Rock

Ranking The Best Songs In “Abbey Road” By The Beatles

Pinterest LinkedIn Tumblr

The Beatles strolling through the now-famous zebra crossing outside Abbey Road Studios served as the album cover for The Fab Four’s last release, which helped make it renowned around the globe. The popular myth of a long-dead McCartney (who reportedly passed away in ’66) and how the record artwork depicts a funeral procession, has also caused debate. Conspiracy theorists alleged that the “Paul” on the cover was actually a fake named William Campbell. However, Paul McCartney himself dismissed all of these claims as nonsense, and the majority of people have agreed. Abbey Road includes some of The Beatles’ finest songs, an ode to their early days, before the infighting and creative difficulties got in the way of music, in the middle of all the unsubstantiated rumors surrounding the release. Let’s review the standout songs from the enduring album’s collection.

5. Come Together

One of the most iconic bass riffs in rock history was born from this strong side-A start. Timothy Leary, the LSD Guru who campaigned against Ronald Reagan for governor in 1969, was the inspiration for this Lennon tune, which is known for its head-pumping pace and a nasty roots rock flavor. With this masterfully composed song, The Beatles successfully embraced the classic rock sound.

4. I Want You (She’s So Heavy)

The song, which is about John Lennon and his relationship with Yoko Ono, is one of the band’s harder compositions for this CD. The song is categorized as progressive rock because of its lengthy duration, circular guitar riffs, and strong blues influence. A Hammond organ and a Moog synthesizer, which produced white noise for the recording, support the extended session. John Lennon ordered that the studio recording be stopped at 7:44 instead of the intended 8 minutes in order to shock the audience. It produced a tasty blend that was added to the band’s assortment of genres.

3. Here Comes The Sun

With this song, George Harrison’s fledgling songwriting career came to light. Harrison wrote the song in Eric Clapton’s Surrey garden after taking a break from the demanding band business. Harrison’s last contribution to the group turned into one of the lineup’s most uplifting songs, with a gratifying development appropriate to the song’s theme that everything has a new beginning and everything will be okay in due course.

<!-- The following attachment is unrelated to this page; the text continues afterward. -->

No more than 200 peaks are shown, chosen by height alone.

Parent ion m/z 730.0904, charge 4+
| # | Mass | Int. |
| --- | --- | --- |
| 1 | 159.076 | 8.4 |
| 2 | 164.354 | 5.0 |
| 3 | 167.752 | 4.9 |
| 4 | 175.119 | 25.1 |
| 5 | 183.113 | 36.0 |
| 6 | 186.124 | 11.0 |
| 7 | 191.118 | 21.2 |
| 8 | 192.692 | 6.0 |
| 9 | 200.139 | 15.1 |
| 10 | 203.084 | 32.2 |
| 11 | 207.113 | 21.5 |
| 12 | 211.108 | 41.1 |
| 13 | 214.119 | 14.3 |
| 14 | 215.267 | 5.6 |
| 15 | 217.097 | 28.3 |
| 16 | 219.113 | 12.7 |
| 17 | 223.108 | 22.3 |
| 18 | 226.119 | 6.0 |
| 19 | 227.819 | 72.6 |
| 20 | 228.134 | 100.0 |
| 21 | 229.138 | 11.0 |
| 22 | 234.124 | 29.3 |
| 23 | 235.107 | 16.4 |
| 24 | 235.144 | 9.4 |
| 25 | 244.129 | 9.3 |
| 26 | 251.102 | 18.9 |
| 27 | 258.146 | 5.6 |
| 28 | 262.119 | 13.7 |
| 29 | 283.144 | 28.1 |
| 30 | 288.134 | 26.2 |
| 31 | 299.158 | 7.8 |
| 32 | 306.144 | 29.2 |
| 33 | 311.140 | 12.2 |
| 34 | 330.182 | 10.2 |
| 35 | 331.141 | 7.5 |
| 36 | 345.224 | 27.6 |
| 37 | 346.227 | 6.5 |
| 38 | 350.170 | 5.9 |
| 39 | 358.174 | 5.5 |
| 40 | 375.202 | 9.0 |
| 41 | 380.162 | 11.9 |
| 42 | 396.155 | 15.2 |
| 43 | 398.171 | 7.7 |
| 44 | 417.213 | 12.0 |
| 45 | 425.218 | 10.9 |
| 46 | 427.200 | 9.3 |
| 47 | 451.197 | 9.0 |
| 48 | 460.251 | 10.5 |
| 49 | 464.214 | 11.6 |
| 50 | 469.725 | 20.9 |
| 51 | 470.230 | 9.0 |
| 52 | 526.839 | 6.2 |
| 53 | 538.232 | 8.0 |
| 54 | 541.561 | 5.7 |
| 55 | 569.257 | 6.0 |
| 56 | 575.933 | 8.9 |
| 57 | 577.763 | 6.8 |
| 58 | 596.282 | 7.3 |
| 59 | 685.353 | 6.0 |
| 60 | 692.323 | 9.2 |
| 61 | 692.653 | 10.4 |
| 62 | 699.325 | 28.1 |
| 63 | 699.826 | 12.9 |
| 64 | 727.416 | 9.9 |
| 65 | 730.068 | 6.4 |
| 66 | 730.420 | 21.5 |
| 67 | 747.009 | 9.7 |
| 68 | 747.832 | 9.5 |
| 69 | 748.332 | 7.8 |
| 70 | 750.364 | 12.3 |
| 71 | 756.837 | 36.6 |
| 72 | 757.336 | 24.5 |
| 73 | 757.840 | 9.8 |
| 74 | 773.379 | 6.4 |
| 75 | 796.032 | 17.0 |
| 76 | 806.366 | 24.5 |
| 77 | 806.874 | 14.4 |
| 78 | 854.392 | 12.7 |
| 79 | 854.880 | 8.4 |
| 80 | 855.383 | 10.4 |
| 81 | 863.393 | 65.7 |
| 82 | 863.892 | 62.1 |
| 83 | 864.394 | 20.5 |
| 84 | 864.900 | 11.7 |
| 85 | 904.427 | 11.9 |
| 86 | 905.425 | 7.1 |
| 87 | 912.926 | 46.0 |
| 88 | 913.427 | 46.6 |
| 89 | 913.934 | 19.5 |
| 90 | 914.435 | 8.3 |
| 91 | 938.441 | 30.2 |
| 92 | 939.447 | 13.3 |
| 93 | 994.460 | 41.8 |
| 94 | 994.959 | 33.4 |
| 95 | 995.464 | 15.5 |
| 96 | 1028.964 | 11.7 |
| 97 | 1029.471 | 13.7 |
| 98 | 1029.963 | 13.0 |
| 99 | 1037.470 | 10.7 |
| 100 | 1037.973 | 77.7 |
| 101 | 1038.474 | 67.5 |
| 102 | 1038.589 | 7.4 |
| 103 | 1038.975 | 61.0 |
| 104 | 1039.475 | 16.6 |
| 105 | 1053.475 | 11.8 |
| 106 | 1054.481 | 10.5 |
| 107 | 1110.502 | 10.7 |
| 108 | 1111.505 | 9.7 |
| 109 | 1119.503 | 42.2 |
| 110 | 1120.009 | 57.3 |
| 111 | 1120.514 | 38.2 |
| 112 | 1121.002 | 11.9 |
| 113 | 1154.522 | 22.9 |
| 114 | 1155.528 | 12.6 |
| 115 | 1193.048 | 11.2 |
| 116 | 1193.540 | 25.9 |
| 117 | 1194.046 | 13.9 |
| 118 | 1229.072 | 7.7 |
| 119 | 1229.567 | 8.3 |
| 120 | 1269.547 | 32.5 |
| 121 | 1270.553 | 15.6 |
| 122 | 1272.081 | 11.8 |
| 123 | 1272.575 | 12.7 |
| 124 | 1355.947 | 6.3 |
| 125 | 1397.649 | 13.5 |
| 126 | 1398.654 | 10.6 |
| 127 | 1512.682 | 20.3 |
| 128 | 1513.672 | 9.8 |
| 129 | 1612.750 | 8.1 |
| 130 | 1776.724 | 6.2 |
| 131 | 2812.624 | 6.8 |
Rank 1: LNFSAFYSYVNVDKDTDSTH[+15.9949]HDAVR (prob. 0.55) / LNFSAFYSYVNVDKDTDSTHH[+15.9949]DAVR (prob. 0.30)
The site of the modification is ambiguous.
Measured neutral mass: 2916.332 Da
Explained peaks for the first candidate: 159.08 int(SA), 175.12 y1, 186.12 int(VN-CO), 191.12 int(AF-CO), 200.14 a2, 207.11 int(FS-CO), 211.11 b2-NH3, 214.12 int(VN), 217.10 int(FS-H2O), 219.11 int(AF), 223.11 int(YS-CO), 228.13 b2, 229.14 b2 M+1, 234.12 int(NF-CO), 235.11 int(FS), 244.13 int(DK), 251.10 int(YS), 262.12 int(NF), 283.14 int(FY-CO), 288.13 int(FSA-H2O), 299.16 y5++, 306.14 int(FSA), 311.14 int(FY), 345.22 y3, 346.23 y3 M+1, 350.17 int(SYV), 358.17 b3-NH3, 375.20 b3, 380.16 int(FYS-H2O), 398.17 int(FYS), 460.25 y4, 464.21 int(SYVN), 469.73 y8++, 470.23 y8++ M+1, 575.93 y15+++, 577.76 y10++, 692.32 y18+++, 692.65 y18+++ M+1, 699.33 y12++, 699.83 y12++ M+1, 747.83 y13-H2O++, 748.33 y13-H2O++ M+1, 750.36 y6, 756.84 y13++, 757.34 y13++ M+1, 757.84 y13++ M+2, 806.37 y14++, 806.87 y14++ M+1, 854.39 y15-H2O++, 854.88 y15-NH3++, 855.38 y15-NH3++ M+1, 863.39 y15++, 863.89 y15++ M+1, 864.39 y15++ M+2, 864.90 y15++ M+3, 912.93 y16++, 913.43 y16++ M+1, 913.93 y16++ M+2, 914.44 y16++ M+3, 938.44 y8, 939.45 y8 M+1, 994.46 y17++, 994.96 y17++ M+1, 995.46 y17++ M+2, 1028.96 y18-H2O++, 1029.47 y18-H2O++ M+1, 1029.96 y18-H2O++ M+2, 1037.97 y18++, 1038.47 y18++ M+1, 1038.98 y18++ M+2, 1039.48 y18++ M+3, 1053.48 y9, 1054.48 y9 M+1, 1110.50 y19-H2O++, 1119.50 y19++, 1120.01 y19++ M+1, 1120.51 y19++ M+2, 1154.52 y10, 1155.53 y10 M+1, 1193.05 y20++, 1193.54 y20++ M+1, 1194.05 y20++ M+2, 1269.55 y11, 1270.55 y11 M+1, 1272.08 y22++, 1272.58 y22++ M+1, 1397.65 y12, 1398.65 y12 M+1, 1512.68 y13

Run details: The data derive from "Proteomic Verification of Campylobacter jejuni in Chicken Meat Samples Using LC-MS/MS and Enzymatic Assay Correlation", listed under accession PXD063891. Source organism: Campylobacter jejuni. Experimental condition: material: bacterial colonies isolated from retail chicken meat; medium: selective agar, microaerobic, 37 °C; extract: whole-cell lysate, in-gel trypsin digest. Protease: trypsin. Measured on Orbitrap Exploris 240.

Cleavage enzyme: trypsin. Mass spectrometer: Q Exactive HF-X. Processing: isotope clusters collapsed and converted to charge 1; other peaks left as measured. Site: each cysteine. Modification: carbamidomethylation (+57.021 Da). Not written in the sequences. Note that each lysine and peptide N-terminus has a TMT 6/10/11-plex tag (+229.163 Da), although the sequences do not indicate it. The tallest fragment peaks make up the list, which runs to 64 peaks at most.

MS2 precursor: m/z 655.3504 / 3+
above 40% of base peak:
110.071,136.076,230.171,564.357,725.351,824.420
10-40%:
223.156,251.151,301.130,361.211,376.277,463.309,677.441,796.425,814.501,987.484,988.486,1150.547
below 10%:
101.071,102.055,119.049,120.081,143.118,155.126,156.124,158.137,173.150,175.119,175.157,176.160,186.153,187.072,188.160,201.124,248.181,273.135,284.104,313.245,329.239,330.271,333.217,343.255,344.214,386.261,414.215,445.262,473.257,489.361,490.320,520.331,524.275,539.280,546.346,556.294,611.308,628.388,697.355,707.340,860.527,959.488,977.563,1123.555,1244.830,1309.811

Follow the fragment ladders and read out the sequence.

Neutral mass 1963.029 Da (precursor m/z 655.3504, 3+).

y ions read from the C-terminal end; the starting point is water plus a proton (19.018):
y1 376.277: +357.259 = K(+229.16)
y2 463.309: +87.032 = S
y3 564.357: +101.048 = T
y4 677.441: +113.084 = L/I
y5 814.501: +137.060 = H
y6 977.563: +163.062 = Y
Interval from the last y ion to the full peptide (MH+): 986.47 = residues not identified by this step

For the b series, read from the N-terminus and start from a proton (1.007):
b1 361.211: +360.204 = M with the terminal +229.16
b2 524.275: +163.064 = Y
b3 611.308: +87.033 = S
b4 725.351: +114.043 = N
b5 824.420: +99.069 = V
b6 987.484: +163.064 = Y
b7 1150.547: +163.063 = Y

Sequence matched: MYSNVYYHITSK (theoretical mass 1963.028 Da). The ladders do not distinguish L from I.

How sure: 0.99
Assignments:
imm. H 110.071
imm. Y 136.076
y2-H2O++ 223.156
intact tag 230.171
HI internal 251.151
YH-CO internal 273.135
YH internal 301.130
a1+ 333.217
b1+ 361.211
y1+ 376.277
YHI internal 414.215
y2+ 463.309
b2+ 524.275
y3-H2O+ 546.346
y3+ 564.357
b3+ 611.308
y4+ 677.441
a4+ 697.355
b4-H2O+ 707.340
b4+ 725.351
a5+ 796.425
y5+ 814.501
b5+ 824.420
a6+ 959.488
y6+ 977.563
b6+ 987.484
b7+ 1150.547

2. Golden Slumber-Carry That Weight-The End

While some may think it’s unfair to include a medley here, there is no denying that this three-part masterpiece is a flawless synthesis of the album’s themes. With its piano and string combination, “Golden Slumber” departs from the rock symphony to create a melancholy composition about the band’s impending dissolution. With Ringo Starr handling the vocals, “Carry That Weight” reverts to the rock elements of “You Never Give Me Your Money.” Before ultimately closing with the band confronting the music, a sense of maturity encompassing the close of a wonderful period, “The End” also includes Starr’s sole drum solo, the passage a beautiful ode to the band’s early days.

1. Something

The beautiful homage to love, unquestionably Harrison’s best work, is a sumptuous collection of melancholy and tender tunes that will give you the chills. The song is well recognized for its distinctive guitar progression, which has a long twang that adds to its enchantment. The song’s inspiration is a little hazy, with conflicting claims from Harrison’s then-wife Pattie Boyd that it alludes to her and his claims that it is a general message for the love of God or a woman. McCartney even goes out of his way to call the song the best Harrison has ever written. In any case, it doesn’t diminish the song’s meditative beauty, which the Beatles and each of their individual partners at the moment rendered visually for a lighthearted yet endearing video.

Write A Comment

x